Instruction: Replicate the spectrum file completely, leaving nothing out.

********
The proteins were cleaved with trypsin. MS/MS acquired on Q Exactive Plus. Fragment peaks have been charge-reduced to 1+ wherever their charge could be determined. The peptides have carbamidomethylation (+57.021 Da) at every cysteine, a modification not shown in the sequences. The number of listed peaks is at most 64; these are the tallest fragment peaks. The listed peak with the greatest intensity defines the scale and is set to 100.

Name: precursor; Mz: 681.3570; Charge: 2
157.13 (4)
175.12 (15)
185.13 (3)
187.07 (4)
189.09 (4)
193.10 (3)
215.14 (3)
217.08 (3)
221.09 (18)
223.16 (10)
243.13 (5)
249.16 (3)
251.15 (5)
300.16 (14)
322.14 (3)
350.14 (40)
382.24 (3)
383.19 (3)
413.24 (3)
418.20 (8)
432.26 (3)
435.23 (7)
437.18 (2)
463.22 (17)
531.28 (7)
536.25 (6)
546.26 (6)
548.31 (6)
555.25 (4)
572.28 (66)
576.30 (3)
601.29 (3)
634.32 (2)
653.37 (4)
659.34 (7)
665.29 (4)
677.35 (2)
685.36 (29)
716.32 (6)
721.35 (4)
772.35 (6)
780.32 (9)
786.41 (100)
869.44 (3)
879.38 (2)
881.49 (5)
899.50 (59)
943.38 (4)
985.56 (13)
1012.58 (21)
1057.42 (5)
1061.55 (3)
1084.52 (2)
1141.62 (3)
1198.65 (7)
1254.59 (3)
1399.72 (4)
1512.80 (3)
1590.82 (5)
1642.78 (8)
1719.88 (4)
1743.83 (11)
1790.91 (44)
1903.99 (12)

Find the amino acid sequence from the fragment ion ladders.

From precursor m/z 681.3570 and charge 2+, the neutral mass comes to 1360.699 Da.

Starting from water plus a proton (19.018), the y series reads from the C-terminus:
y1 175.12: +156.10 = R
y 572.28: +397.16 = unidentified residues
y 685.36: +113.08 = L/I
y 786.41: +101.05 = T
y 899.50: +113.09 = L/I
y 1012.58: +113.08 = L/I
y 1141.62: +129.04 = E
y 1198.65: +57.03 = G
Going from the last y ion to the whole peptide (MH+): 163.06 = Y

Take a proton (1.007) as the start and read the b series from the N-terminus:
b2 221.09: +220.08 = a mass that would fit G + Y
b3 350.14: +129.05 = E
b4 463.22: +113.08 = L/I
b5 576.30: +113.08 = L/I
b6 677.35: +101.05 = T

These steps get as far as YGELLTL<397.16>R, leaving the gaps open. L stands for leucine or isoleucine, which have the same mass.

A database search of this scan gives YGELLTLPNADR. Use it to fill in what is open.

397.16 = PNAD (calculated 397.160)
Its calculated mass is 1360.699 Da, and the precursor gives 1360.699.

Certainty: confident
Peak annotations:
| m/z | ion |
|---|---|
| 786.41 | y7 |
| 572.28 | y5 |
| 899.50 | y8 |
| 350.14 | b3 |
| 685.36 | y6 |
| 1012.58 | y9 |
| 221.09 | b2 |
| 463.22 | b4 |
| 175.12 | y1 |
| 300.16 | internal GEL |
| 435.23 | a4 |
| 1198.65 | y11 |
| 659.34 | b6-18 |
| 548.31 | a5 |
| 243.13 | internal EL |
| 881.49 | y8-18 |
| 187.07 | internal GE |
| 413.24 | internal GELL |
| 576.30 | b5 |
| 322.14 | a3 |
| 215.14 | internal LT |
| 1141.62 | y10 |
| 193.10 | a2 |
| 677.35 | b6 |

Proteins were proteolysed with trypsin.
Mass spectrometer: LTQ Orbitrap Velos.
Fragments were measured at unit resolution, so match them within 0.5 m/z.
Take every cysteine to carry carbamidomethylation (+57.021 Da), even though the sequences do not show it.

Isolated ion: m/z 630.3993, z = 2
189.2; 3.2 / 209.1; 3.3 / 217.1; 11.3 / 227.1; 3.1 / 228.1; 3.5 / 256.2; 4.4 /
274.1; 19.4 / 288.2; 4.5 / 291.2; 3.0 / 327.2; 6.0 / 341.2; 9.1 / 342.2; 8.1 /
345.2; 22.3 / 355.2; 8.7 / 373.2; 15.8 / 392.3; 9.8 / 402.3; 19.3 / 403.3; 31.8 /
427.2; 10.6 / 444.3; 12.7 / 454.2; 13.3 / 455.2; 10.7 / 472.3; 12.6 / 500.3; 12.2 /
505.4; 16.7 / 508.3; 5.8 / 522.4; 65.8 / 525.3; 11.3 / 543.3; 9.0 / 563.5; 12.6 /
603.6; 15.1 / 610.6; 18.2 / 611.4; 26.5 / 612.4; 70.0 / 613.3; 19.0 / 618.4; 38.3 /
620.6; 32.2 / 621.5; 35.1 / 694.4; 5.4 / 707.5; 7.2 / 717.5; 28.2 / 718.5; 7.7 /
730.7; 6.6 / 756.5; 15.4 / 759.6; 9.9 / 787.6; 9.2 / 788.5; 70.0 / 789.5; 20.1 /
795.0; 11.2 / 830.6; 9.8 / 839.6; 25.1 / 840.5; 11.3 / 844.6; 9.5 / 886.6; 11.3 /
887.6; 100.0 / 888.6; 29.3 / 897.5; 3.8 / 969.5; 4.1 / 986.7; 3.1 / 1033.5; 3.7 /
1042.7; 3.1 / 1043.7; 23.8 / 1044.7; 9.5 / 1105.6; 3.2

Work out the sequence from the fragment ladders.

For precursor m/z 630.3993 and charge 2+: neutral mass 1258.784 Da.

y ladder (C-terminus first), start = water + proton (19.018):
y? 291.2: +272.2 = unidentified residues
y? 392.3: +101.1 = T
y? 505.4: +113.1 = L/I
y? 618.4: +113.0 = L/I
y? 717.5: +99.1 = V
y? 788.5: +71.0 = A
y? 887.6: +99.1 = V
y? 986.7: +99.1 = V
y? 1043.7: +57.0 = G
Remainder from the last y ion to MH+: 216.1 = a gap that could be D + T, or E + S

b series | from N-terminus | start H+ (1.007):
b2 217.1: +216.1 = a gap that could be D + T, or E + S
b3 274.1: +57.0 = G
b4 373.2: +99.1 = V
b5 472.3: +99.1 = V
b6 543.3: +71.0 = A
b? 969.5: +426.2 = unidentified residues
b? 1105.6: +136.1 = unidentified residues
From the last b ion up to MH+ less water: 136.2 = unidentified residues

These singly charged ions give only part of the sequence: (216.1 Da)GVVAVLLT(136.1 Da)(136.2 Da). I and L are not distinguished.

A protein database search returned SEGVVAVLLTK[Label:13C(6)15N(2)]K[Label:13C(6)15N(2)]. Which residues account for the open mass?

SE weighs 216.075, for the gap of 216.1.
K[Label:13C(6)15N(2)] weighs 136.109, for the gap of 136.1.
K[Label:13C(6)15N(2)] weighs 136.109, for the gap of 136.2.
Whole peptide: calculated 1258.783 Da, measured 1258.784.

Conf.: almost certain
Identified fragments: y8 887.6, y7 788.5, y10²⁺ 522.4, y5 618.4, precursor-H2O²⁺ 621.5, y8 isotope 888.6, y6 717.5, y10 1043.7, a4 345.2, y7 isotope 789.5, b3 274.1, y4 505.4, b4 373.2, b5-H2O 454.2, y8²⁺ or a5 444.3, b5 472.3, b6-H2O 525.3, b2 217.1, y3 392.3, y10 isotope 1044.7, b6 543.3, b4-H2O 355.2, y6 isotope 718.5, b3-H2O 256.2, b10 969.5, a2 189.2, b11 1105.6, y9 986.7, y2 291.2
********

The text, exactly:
The proteins were cleaved with trypsin. MS/MS acquired on Q Exactive Plus. Fragment peaks have been charge-reduced to 1+ wherever their charge could be determined. The peptides have carbamidomethylation (+57.021 Da) at every cysteine, a modification not shown in the sequences. The number of listed peaks is at most 64; these are the tallest fragment peaks. The listed peak with the greatest intensity defines the scale and is set to 100.

Name: precursor; Mz: 681.3570; Charge: 2
157.13 (4)
175.12 (15)
185.13 (3)
187.07 (4)
189.09 (4)
193.10 (3)
215.14 (3)
217.08 (3)
221.09 (18)
223.16 (10)
243.13 (5)
249.16 (3)
251.15 (5)
300.16 (14)
322.14 (3)
350.14 (40)
382.24 (3)
383.19 (3)
413.24 (3)
418.20 (8)
432.26 (3)
435.23 (7)
437.18 (2)
463.22 (17)
531.28 (7)
536.25 (6)
546.26 (6)
548.31 (6)
555.25 (4)
572.28 (66)
576.30 (3)
601.29 (3)
634.32 (2)
653.37 (4)
659.34 (7)
665.29 (4)
677.35 (2)
685.36 (29)
716.32 (6)
721.35 (4)
772.35 (6)
780.32 (9)
786.41 (100)
869.44 (3)
879.38 (2)
881.49 (5)
899.50 (59)
943.38 (4)
985.56 (13)
1012.58 (21)
1057.42 (5)
1061.55 (3)
1084.52 (2)
1141.62 (3)
1198.65 (7)
1254.59 (3)
1399.72 (4)
1512.80 (3)
1590.82 (5)
1642.78 (8)
1719.88 (4)
1743.83 (11)
1790.91 (44)
1903.99 (12)

Find the amino acid sequence from the fragment ion ladders.

From precursor m/z 681.3570 and charge 2+, the neutral mass comes to 1360.699 Da.

Starting from water plus a proton (19.018), the y series reads from the C-terminus:
y1 175.12: +156.10 = R
y 572.28: +397.16 = unidentified residues
y 685.36: +113.08 = L/I
y 786.41: +101.05 = T
y 899.50: +113.09 = L/I
y 1012.58: +113.08 = L/I
y 1141.62: +129.04 = E
y 1198.65: +57.03 = G
Going from the last y ion to the whole peptide (MH+): 163.06 = Y

Take a proton (1.007) as the start and read the b series from the N-terminus:
b2 221.09: +220.08 = a mass that would fit G + Y
b3 350.14: +129.05 = E
b4 463.22: +113.08 = L/I
b5 576.30: +113.08 = L/I
b6 677.35: +101.05 = T

These steps get as far as YGELLTL<397.16>R, leaving the gaps open. L stands for leucine or isoleucine, which have the same mass.

A database search of this scan gives YGELLTLPNADR. Use it to fill in what is open.

397.16 = PNAD (calculated 397.160)
Its calculated mass is 1360.699 Da, and the precursor gives 1360.699.

Certainty: confident
Peak annotations:
| m/z | ion |
|---|---|
| 786.41 | y7 |
| 572.28 | y5 |
| 899.50 | y8 |
| 350.14 | b3 |
| 685.36 | y6 |
| 1012.58 | y9 |
| 221.09 | b2 |
| 463.22 | b4 |
| 175.12 | y1 |
| 300.16 | internal GEL |
| 435.23 | a4 |
| 1198.65 | y11 |
| 659.34 | b6-18 |
| 548.31 | a5 |
| 243.13 | internal EL |
| 881.49 | y8-18 |
| 187.07 | internal GE |
| 413.24 | internal GELL |
| 576.30 | b5 |
| 322.14 | a3 |
| 215.14 | internal LT |
| 1141.62 | y10 |
| 193.10 | a2 |
| 677.35 | b6 |

Proteins were proteolysed with trypsin.
Mass spectrometer: LTQ Orbitrap Velos.
Fragments were measured at unit resolution, so match them within 0.5 m/z.
Take every cysteine to carry carbamidomethylation (+57.021 Da), even though the sequences do not show it.

Isolated ion: m/z 630.3993, z = 2
189.2; 3.2 / 209.1; 3.3 / 217.1; 11.3 / 227.1; 3.1 / 228.1; 3.5 / 256.2; 4.4 /
274.1; 19.4 / 288.2; 4.5 / 291.2; 3.0 / 327.2; 6.0 / 341.2; 9.1 / 342.2; 8.1 /
345.2; 22.3 / 355.2; 8.7 / 373.2; 15.8 / 392.3; 9.8 / 402.3; 19.3 / 403.3; 31.8 /
427.2; 10.6 / 444.3; 12.7 / 454.2; 13.3 / 455.2; 10.7 / 472.3; 12.6 / 500.3; 12.2 /
505.4; 16.7 / 508.3; 5.8 / 522.4; 65.8 / 525.3; 11.3 / 543.3; 9.0 / 563.5; 12.6 /
603.6; 15.1 / 610.6; 18.2 / 611.4; 26.5 / 612.4; 70.0 / 613.3; 19.0 / 618.4; 38.3 /
620.6; 32.2 / 621.5; 35.1 / 694.4; 5.4 / 707.5; 7.2 / 717.5; 28.2 / 718.5; 7.7 /
730.7; 6.6 / 756.5; 15.4 / 759.6; 9.9 / 787.6; 9.2 / 788.5; 70.0 / 789.5; 20.1 /
795.0; 11.2 / 830.6; 9.8 / 839.6; 25.1 / 840.5; 11.3 / 844.6; 9.5 / 886.6; 11.3 /
887.6; 100.0 / 888.6; 29.3 / 897.5; 3.8 / 969.5; 4.1 / 986.7; 3.1 / 1033.5; 3.7 /
1042.7; 3.1 / 1043.7; 23.8 / 1044.7; 9.5 / 1105.6; 3.2

Work out the sequence from the fragment ladders.

For precursor m/z 630.3993 and charge 2+: neutral mass 1258.784 Da.

y ladder (C-terminus first), start = water + proton (19.018):
y? 291.2: +272.2 = unidentified residues
y? 392.3: +101.1 = T
y? 505.4: +113.1 = L/I
y? 618.4: +113.0 = L/I
y? 717.5: +99.1 = V
y? 788.5: +71.0 = A
y? 887.6: +99.1 = V
y? 986.7: +99.1 = V
y? 1043.7: +57.0 = G
Remainder from the last y ion to MH+: 216.1 = a gap that could be D + T, or E + S

b series | from N-terminus | start H+ (1.007):
b2 217.1: +216.1 = a gap that could be D + T, or E + S
b3 274.1: +57.0 = G
b4 373.2: +99.1 = V
b5 472.3: +99.1 = V
b6 543.3: +71.0 = A
b? 969.5: +426.2 = unidentified residues
b? 1105.6: +136.1 = unidentified residues
From the last b ion up to MH+ less water: 136.2 = unidentified residues

These singly charged ions give only part of the sequence: (216.1 Da)GVVAVLLT(136.1 Da)(136.2 Da). I and L are not distinguished.

A protein database search returned SEGVVAVLLTK[Label:13C(6)15N(2)]K[Label:13C(6)15N(2)]. Which residues account for the open mass?

SE weighs 216.075, for the gap of 216.1.
K[Label:13C(6)15N(2)] weighs 136.109, for the gap of 136.1.
K[Label:13C(6)15N(2)] weighs 136.109, for the gap of 136.2.
Whole peptide: calculated 1258.783 Da, measured 1258.784.

Conf.: almost certain
Identified fragments: y8 887.6, y7 788.5, y10²⁺ 522.4, y5 618.4, precursor-H2O²⁺ 621.5, y8 isotope 888.6, y6 717.5, y10 1043.7, a4 345.2, y7 isotope 789.5, b3 274.1, y4 505.4, b4 373.2, b5-H2O 454.2, y8²⁺ or a5 444.3, b5 472.3, b6-H2O 525.3, b2 217.1, y3 392.3, y10 isotope 1044.7, b6 543.3, b4-H2O 355.2, y6 isotope 718.5, b3-H2O 256.2, b10 969.5, a2 189.2, b11 1105.6, y9 986.7, y2 291.2